Russia Hit Harder by Sanctions Than Expected as Putin Faces Deep Recession

Russia saw slower than predicted economic growth in the first quarter of 2022, signaling that sanctions imposed in response to its Ukraine invasion may have had a greater initial impact than expected.

A Bloomberg poll of economists found that their median forecast was for a year-over-year increase of 3.7 percent in Russia’s gross domestic product in this year’s first quarter. But Rosstat, Russia’s federal statistics service, released a preliminary assessment Wednesday that showed GDP rose 3.5 percent in the quarter, compared with the same period last year, according to Reuters.

The lower than expected GDP growth, which occurred in the first three months of the year, reflects some of the initial consequences of the sanctions imposed on Russia following the start of the Ukraine war in late February. Russia has faced increasing economic isolation following its widely condemned invasion of Ukraine. The UK’s government predicted in April that Russia was heading for its deepest recession since the collapse of the Soviet Union.

“Our unprecedented package of sanctions is hitting the elite and their families, while degrading the Russian economy on a scale Russia hasn’t seen since the fall of the Soviet Union,” UK Foreign Secretary Liz Truss said in a statement in April. She was referring to a sanctions package targeting the daughters of Russian President Vladimir Putin and Foreign Minister Sergey Lavrov.

Russia saw slower than expected economic growth in the first quarter of 2022, which was affected by imposed imposed after the invasion of Ukraine. Above, Russian President Vladimir Putin at the Collective Security Treaty Organization summit in Moscow on May 16.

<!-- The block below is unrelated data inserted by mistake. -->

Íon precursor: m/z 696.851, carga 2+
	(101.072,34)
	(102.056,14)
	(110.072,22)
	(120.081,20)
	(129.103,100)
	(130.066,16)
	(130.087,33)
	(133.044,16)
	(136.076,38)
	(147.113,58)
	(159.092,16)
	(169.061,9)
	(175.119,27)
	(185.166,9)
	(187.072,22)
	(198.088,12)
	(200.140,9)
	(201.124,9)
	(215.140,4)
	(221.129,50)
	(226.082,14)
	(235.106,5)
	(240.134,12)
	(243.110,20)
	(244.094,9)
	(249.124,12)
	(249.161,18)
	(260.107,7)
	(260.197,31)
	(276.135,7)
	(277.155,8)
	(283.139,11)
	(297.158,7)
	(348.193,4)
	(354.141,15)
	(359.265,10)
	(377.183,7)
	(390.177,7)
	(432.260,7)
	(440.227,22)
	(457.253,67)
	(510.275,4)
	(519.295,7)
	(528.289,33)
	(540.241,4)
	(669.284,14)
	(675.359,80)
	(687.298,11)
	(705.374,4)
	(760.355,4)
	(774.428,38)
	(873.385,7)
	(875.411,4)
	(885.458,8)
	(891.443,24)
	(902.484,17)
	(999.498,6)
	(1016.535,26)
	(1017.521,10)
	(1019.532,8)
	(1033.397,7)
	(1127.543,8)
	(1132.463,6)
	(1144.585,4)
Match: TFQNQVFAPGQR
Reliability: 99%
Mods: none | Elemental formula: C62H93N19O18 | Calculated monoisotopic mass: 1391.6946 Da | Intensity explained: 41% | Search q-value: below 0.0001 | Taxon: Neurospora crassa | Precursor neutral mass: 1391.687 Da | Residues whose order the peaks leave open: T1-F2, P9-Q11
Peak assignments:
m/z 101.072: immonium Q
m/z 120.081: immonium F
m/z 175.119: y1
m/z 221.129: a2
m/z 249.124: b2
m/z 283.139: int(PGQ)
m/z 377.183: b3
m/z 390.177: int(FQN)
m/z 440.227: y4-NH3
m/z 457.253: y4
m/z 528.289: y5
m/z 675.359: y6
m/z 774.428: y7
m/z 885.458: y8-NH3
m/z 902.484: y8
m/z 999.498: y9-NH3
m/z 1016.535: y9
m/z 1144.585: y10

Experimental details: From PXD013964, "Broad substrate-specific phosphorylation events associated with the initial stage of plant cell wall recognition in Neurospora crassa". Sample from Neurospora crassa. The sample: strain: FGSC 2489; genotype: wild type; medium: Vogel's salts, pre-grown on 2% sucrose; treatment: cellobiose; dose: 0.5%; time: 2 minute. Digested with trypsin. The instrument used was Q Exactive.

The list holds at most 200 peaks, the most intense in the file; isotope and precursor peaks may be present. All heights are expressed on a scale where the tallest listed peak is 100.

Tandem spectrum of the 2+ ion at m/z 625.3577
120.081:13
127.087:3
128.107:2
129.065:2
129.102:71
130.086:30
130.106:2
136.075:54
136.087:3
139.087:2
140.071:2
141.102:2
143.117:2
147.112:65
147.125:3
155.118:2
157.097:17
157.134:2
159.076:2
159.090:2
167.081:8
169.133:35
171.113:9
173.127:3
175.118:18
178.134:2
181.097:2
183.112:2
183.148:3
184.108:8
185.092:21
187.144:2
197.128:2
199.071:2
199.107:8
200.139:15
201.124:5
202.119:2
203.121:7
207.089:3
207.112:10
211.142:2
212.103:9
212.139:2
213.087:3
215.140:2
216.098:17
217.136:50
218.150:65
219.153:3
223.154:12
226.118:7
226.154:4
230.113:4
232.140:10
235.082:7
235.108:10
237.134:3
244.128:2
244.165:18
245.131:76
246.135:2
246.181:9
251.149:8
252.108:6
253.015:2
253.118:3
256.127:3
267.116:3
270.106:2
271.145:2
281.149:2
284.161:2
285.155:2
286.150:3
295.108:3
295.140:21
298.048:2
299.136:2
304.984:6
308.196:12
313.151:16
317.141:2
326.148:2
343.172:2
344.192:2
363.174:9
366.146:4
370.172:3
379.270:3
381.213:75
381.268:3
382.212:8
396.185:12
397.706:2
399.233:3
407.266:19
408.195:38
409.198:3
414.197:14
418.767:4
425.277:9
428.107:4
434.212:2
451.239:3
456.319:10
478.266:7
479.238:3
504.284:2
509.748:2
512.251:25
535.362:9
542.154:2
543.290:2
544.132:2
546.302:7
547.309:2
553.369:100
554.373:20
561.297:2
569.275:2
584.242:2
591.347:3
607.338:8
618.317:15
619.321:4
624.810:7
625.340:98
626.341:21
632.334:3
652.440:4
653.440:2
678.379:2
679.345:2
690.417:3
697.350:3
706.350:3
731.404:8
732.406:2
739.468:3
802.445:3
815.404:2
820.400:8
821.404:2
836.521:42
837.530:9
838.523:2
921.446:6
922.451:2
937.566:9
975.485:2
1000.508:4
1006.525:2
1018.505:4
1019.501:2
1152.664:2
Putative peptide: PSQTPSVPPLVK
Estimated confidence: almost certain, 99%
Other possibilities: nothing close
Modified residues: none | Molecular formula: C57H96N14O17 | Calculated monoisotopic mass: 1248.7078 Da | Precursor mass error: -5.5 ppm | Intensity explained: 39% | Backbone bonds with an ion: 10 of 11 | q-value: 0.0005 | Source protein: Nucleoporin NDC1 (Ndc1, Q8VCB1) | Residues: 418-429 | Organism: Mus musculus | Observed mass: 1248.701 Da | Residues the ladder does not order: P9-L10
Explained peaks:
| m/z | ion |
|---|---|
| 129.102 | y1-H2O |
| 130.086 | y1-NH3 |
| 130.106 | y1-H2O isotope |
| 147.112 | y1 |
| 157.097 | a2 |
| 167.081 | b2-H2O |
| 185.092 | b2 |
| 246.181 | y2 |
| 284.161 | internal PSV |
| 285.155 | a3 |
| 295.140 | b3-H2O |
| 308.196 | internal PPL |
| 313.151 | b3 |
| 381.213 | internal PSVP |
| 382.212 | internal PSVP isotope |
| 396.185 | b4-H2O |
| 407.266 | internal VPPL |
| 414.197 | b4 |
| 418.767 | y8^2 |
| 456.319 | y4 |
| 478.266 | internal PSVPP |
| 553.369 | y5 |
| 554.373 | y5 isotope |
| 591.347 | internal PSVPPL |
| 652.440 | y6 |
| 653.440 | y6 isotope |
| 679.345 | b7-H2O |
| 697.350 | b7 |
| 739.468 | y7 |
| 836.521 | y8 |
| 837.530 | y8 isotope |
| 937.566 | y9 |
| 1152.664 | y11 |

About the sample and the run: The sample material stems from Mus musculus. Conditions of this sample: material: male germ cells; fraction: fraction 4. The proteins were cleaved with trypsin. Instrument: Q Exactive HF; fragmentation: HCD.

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Assessments for 2022’s second quarter may provide a more accurate picture of the full impact of the sanctions on Russia, since the first quarter took only the first month of the war into account.

Western sanctions against Russia have targeted a range of figures, organizations, entities and markets. The US, for example, banned all Russian oil imports in March and even sanctioned Putin himself the day after he launched his invasion.

One of the newest sets of sanctions, announced Thursday by the UK government, takes aim at Russia’s airline sector by barring Russian airlines from selling their unused but valuable landing slots at UK airports. The move would prohibit Russia from cashing in on the slots, which have an estimated value of £50 million ($62 million).

“As long as Putin continues his barbarous assault on Ukraine, we will continue to target the Russian economy,” Truss said in a statement. “We’ve already closed our airspace to Russian airlines. Today we’re making sure they can’t cash in their lucrative landing slots at our airports. Every economic sanction reinforces our clear message to Putin—we will not stop until Ukraine prevails. “

Newsweek reached out to Russia’s Foreign Ministry for comment.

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